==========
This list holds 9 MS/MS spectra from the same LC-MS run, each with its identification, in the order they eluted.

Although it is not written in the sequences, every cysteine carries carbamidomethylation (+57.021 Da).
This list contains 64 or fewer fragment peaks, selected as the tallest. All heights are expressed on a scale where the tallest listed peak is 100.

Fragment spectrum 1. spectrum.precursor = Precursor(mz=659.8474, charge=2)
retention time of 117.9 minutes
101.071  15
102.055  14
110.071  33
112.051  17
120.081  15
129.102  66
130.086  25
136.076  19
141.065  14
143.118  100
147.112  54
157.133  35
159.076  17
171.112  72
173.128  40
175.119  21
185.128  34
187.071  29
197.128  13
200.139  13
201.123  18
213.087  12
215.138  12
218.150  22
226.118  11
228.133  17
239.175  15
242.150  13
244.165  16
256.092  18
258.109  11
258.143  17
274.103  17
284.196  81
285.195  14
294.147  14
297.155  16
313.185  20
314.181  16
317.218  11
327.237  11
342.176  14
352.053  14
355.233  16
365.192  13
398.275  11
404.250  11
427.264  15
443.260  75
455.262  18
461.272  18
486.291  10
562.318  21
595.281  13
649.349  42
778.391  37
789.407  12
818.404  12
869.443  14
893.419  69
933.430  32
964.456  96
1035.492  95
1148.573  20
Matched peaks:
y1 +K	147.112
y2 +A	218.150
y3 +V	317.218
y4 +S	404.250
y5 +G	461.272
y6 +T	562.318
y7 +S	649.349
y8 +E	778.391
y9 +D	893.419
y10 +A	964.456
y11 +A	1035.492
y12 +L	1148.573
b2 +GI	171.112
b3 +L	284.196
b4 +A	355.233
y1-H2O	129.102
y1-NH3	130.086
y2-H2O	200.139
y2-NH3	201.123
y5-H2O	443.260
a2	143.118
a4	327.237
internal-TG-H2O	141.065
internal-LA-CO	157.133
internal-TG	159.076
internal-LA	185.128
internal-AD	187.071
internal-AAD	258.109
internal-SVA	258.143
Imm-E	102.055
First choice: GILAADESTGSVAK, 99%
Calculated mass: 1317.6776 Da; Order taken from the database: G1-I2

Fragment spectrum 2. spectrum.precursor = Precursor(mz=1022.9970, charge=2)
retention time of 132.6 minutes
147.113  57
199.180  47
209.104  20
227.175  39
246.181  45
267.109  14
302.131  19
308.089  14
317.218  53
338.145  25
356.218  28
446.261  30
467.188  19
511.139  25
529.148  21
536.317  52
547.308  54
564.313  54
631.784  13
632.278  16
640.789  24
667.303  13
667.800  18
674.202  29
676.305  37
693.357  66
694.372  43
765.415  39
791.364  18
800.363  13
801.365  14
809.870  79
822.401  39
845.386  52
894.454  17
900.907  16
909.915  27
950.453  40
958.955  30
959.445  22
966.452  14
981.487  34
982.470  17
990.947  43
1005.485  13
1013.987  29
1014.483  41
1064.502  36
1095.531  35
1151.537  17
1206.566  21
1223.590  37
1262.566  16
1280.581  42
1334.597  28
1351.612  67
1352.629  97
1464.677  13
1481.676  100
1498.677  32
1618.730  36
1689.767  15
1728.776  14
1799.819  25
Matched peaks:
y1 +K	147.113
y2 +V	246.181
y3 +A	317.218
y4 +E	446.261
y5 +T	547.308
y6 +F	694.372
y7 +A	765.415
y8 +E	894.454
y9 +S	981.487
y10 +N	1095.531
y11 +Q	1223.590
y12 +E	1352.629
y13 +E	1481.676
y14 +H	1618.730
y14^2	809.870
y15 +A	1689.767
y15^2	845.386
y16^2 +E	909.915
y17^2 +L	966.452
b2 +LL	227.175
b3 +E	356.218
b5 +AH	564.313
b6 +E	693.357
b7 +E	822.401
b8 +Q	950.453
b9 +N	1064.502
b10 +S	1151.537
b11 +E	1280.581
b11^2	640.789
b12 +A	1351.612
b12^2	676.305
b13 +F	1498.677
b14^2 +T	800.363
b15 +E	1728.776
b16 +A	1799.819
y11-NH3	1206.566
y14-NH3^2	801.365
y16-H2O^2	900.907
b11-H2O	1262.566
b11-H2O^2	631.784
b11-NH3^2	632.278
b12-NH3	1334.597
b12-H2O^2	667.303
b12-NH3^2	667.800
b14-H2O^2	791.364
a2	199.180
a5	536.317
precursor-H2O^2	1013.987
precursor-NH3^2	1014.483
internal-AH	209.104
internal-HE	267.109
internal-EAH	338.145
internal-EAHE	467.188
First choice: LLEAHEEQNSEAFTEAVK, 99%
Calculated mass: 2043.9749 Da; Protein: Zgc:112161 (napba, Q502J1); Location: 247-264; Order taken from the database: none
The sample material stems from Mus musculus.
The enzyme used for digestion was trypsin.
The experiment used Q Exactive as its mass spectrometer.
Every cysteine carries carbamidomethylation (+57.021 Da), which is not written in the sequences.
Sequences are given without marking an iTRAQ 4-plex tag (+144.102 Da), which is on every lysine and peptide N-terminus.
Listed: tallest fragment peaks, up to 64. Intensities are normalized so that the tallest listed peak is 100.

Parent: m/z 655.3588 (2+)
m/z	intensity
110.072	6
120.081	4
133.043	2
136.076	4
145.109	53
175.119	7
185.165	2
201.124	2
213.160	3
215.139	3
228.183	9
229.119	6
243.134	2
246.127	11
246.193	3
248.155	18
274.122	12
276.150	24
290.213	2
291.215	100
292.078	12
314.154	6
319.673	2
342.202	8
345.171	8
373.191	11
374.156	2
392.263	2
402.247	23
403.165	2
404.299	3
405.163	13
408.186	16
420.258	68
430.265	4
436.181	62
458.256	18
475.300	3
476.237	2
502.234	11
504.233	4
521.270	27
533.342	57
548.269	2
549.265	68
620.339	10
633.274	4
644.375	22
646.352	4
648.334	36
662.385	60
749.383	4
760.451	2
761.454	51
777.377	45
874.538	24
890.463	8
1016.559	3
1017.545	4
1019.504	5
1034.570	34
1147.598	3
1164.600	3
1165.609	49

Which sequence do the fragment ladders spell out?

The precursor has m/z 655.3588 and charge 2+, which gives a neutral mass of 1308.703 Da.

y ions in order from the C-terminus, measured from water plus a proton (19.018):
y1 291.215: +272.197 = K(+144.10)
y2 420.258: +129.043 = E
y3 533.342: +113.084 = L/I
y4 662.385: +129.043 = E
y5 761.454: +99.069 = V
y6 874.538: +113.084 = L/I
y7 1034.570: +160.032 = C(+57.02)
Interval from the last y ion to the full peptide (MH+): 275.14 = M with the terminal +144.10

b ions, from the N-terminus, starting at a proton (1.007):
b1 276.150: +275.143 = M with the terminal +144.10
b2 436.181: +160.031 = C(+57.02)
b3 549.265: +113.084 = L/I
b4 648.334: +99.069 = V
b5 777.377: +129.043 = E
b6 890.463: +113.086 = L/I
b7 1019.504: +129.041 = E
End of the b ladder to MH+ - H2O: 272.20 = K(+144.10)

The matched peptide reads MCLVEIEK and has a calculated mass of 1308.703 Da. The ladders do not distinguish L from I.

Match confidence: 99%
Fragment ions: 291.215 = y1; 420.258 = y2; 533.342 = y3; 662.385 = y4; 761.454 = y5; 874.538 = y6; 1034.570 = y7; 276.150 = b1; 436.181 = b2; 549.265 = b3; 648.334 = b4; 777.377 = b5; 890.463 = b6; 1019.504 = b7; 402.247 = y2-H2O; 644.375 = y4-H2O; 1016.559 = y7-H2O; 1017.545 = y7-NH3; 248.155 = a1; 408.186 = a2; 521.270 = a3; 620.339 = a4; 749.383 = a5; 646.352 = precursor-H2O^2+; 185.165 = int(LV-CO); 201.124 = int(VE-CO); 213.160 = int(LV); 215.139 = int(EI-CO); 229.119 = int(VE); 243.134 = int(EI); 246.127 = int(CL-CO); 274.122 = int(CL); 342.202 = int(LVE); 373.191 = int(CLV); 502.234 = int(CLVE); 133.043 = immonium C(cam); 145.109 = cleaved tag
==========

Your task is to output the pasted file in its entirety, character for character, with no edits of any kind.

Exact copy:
This list holds 9 MS/MS spectra from the same LC-MS run, each with its identification, in the order they eluted.

Although it is not written in the sequences, every cysteine carries carbamidomethylation (+57.021 Da).
This list contains 64 or fewer fragment peaks, selected as the tallest. All heights are expressed on a scale where the tallest listed peak is 100.

Fragment spectrum 1. spectrum.precursor = Precursor(mz=659.8474, charge=2)
retention time of 117.9 minutes
101.071  15
102.055  14
110.071  33
112.051  17
120.081  15
129.102  66
130.086  25
136.076  19
141.065  14
143.118  100
147.112  54
157.133  35
159.076  17
171.112  72
173.128  40
175.119  21
185.128  34
187.071  29
197.128  13
200.139  13
201.123  18
213.087  12
215.138  12
218.150  22
226.118  11
228.133  17
239.175  15
242.150  13
244.165  16
256.092  18
258.109  11
258.143  17
274.103  17
284.196  81
285.195  14
294.147  14
297.155  16
313.185  20
314.181  16
317.218  11
327.237  11
342.176  14
352.053  14
355.233  16
365.192  13
398.275  11
404.250  11
427.264  15
443.260  75
455.262  18
461.272  18
486.291  10
562.318  21
595.281  13
649.349  42
778.391  37
789.407  12
818.404  12
869.443  14
893.419  69
933.430  32
964.456  96
1035.492  95
1148.573  20
Matched peaks:
y1 +K	147.112
y2 +A	218.150
y3 +V	317.218
y4 +S	404.250
y5 +G	461.272
y6 +T	562.318
y7 +S	649.349
y8 +E	778.391
y9 +D	893.419
y10 +A	964.456
y11 +A	1035.492
y12 +L	1148.573
b2 +GI	171.112
b3 +L	284.196
b4 +A	355.233
y1-H2O	129.102
y1-NH3	130.086
y2-H2O	200.139
y2-NH3	201.123
y5-H2O	443.260
a2	143.118
a4	327.237
internal-TG-H2O	141.065
internal-LA-CO	157.133
internal-TG	159.076
internal-LA	185.128
internal-AD	187.071
internal-AAD	258.109
internal-SVA	258.143
Imm-E	102.055
First choice: GILAADESTGSVAK, 99%
Calculated mass: 1317.6776 Da; Order taken from the database: G1-I2

Fragment spectrum 2. spectrum.precursor = Precursor(mz=1022.9970, charge=2)
retention time of 132.6 minutes
147.113  57
199.180  47
209.104  20
227.175  39
246.181  45
267.109  14
302.131  19
308.089  14
317.218  53
338.145  25
356.218  28
446.261  30
467.188  19
511.139  25
529.148  21
536.317  52
547.308  54
564.313  54
631.784  13
632.278  16
640.789  24
667.303  13
667.800  18
674.202  29
676.305  37
693.357  66
694.372  43
765.415  39
791.364  18
800.363  13
801.365  14
809.870  79
822.401  39
845.386  52
894.454  17
900.907  16
909.915  27
950.453  40
958.955  30
959.445  22
966.452  14
981.487  34
982.470  17
990.947  43
1005.485  13
1013.987  29
1014.483  41
1064.502  36
1095.531  35
1151.537  17
1206.566  21
1223.590  37
1262.566  16
1280.581  42
1334.597  28
1351.612  67
1352.629  97
1464.677  13
1481.676  100
1498.677  32
1618.730  36
1689.767  15
1728.776  14
1799.819  25
Matched peaks:
y1 +K	147.113
y2 +V	246.181
y3 +A	317.218
y4 +E	446.261
y5 +T	547.308
y6 +F	694.372
y7 +A	765.415
y8 +E	894.454
y9 +S	981.487
y10 +N	1095.531
y11 +Q	1223.590
y12 +E	1352.629
y13 +E	1481.676
y14 +H	1618.730
y14^2	809.870
y15 +A	1689.767
y15^2	845.386
y16^2 +E	909.915
y17^2 +L	966.452
b2 +LL	227.175
b3 +E	356.218
b5 +AH	564.313
b6 +E	693.357
b7 +E	822.401
b8 +Q	950.453
b9 +N	1064.502
b10 +S	1151.537
b11 +E	1280.581
b11^2	640.789
b12 +A	1351.612
b12^2	676.305
b13 +F	1498.677
b14^2 +T	800.363
b15 +E	1728.776
b16 +A	1799.819
y11-NH3	1206.566
y14-NH3^2	801.365
y16-H2O^2	900.907
b11-H2O	1262.566
b11-H2O^2	631.784
b11-NH3^2	632.278
b12-NH3	1334.597
b12-H2O^2	667.303
b12-NH3^2	667.800
b14-H2O^2	791.364
a2	199.180
a5	536.317
precursor-H2O^2	1013.987
precursor-NH3^2	1014.483
internal-AH	209.104
internal-HE	267.109
internal-EAH	338.145
internal-EAHE	467.188
First choice: LLEAHEEQNSEAFTEAVK, 99%
Calculated mass: 2043.9749 Da; Protein: Zgc:112161 (napba, Q502J1); Location: 247-264; Order taken from the database: none
The sample material stems from Mus musculus.
The enzyme used for digestion was trypsin.
The experiment used Q Exactive as its mass spectrometer.
Every cysteine carries carbamidomethylation (+57.021 Da), which is not written in the sequences.
Sequences are given without marking an iTRAQ 4-plex tag (+144.102 Da), which is on every lysine and peptide N-terminus.
Listed: tallest fragment peaks, up to 64. Intensities are normalized so that the tallest listed peak is 100.

Parent: m/z 655.3588 (2+)
m/z	intensity
110.072	6
120.081	4
133.043	2
136.076	4
145.109	53
175.119	7
185.165	2
201.124	2
213.160	3
215.139	3
228.183	9
229.119	6
243.134	2
246.127	11
246.193	3
248.155	18
274.122	12
276.150	24
290.213	2
291.215	100
292.078	12
314.154	6
319.673	2
342.202	8
345.171	8
373.191	11
374.156	2
392.263	2
402.247	23
403.165	2
404.299	3
405.163	13
408.186	16
420.258	68
430.265	4
436.181	62
458.256	18
475.300	3
476.237	2
502.234	11
504.233	4
521.270	27
533.342	57
548.269	2
549.265	68
620.339	10
633.274	4
644.375	22
646.352	4
648.334	36
662.385	60
749.383	4
760.451	2
761.454	51
777.377	45
874.538	24
890.463	8
1016.559	3
1017.545	4
1019.504	5
1034.570	34
1147.598	3
1164.600	3
1165.609	49

Which sequence do the fragment ladders spell out?

The precursor has m/z 655.3588 and charge 2+, which gives a neutral mass of 1308.703 Da.

y ions in order from the C-terminus, measured from water plus a proton (19.018):
y1 291.215: +272.197 = K(+144.10)
y2 420.258: +129.043 = E
y3 533.342: +113.084 = L/I
y4 662.385: +129.043 = E
y5 761.454: +99.069 = V
y6 874.538: +113.084 = L/I
y7 1034.570: +160.032 = C(+57.02)
Interval from the last y ion to the full peptide (MH+): 275.14 = M with the terminal +144.10

b ions, from the N-terminus, starting at a proton (1.007):
b1 276.150: +275.143 = M with the terminal +144.10
b2 436.181: +160.031 = C(+57.02)
b3 549.265: +113.084 = L/I
b4 648.334: +99.069 = V
b5 777.377: +129.043 = E
b6 890.463: +113.086 = L/I
b7 1019.504: +129.041 = E
End of the b ladder to MH+ - H2O: 272.20 = K(+144.10)

The matched peptide reads MCLVEIEK and has a calculated mass of 1308.703 Da. The ladders do not distinguish L from I.

Match confidence: 99%
Fragment ions: 291.215 = y1; 420.258 = y2; 533.342 = y3; 662.385 = y4; 761.454 = y5; 874.538 = y6; 1034.570 = y7; 276.150 = b1; 436.181 = b2; 549.265 = b3; 648.334 = b4; 777.377 = b5; 890.463 = b6; 1019.504 = b7; 402.247 = y2-H2O; 644.375 = y4-H2O; 1016.559 = y7-H2O; 1017.545 = y7-NH3; 248.155 = a1; 408.186 = a2; 521.270 = a3; 620.339 = a4; 749.383 = a5; 646.352 = precursor-H2O^2+; 185.165 = int(LV-CO); 201.124 = int(VE-CO); 213.160 = int(LV); 215.139 = int(EI-CO); 229.119 = int(VE); 243.134 = int(EI); 246.127 = int(CL-CO); 274.122 = int(CL); 342.202 = int(LVE); 373.191 = int(CLV); 502.234 = int(CLVE); 133.043 = immonium C(cam); 145.109 = cleaved tag